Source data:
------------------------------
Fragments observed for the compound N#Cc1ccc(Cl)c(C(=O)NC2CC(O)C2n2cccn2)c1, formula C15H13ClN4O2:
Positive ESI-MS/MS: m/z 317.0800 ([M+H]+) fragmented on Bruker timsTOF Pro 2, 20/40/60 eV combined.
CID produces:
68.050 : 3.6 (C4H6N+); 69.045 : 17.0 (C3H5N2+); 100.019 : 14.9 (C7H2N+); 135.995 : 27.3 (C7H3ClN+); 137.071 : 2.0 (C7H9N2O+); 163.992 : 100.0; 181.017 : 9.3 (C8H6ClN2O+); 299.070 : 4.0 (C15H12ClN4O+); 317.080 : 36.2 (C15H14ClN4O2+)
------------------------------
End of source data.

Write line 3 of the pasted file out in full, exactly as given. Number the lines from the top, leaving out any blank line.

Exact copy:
CID produces: